New York

Keith Haring

Tony Shafrazi Gallery

A new mythology is possible in the Space Age. where we will again have heroes and villains, as regards intentions towards this planet. I feel that the future of writing is in Space, not Time.
—William S. Burroughs

Keith Haring's creatures, human and not, are basically units, quanta in a pictographic language. After his radiant baby and barking dog images appeared all over the city, Haring began to evolve more complex compositions, scenes with tiers of massed, animated outline figures brandishing, grappling, metamorphosing. Human and animal figures and alien epiphanies joined with snakes who, like an uroboros, come full circle in excited motion to eat their own tails. These works are saturated, nearly overpopulated with motifs and figures engaged in a variety of militaristic ritual interactions. The stelelike pictures seem tv show a science-fiction empire whose inhabitants venerate communications symbols glistening with radiating lines, symbols that turn into sexual emblems, conflating inspiration and sexual potency. This streamlined teenage Metropolis has evolved through repetition. Each self-contained episode has taken place (has been depicted) in a different part of the city, most often on the black paper rectangles that cover expired advertisements in subway stations, sometimes in more random or picaresque locations such as a freestanding wall on the corner of East Houston Street and the Bowery. These episodes have added up, increased in magnitude, to form what amounts to and looks like the storyboards for a cinematic urban epic.

A graffitist who picks the rectangles of poster spaces as found frames reveals a picture-frame mentality and art training. By the end of the summer of 1981, when Haring began to show often in galleries and museums, he responded to the new context not only by evolving more motifs, but by putting the scenes he continued to collect onto other surfaces and rendering them in other media. There is a mnemonic of materials in succeeding architectural traditions: the memory of wood construction survives in monuments hewn from stone. So Haring has worked out formal retranslations of his work, interpreting the contour quality of felt-marker lines into brush works, working scale shifts using prefabricated tarpaulins, which relate to the found scale of the urban environment, and Formica tiles, which relate to the small size ot a quick-wristed tag. The graffitist's oft-repeated motifs have become second nature, a portable art hardware, a glyphic vocabulary. The artist becomes a repeating machine, evolving a fast, hard-edged clarity of line which communicates instantly. The character of habitual strength, speed, and readability in Haring 's work has already been an important contribution to contemporary graphics and the art of drawing.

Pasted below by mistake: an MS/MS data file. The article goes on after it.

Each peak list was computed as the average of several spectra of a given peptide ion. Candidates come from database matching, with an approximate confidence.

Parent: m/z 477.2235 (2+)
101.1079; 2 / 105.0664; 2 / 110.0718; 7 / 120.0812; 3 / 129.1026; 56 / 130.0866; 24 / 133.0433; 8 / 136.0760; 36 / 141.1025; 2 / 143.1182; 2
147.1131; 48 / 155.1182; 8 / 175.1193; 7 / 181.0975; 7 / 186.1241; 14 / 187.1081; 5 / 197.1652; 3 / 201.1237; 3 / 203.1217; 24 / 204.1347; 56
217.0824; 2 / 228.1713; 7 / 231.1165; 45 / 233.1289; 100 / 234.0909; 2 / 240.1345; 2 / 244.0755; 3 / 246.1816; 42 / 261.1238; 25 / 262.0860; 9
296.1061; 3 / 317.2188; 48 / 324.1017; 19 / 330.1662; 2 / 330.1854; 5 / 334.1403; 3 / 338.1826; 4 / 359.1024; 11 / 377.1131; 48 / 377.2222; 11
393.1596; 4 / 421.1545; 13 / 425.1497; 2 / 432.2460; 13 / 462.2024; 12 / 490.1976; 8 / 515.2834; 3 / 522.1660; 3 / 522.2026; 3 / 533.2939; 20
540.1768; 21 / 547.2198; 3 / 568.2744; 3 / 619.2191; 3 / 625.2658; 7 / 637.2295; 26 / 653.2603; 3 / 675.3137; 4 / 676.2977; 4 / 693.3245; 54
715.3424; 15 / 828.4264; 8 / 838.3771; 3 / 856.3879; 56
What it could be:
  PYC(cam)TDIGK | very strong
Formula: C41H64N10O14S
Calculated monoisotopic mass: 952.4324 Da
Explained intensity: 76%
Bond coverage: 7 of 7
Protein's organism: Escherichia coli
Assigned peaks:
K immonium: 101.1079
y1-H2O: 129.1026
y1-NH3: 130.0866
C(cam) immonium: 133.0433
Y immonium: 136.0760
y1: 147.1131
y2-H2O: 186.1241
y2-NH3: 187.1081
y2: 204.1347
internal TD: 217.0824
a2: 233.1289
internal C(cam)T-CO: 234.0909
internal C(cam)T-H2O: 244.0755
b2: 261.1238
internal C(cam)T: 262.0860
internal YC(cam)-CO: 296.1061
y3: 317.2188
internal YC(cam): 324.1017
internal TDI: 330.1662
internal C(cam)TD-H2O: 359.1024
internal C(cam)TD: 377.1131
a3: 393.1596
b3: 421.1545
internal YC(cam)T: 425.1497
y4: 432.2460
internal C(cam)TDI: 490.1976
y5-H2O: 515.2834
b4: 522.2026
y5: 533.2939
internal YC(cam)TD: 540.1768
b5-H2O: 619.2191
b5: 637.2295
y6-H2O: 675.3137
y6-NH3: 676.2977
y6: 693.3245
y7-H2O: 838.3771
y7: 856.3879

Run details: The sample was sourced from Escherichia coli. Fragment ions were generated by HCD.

This show was Haring's epic, Part One, with all scenes, fragments, motifs, and media assembled, structured graphically and architectonically. What Haring described is a Sparta for the coming millennium, a society of youth impelled by continual action at peak adrenaline. Telekinetic wars are waged with psychically endowed implements on a current of energy transmitted by and to male creatures ever-readily recharging themselves or one another. In Sparta, the act of recharging appears to be both praxis and erotic principle. Females are seen at birth or as icons—in states of morphogenesis. The emotional climate is euphoric, totally unmediated. The enemy' is at all moments absolute and unmistakable: in graphic terms as well as moral ones, the enemy is, of course, the Void.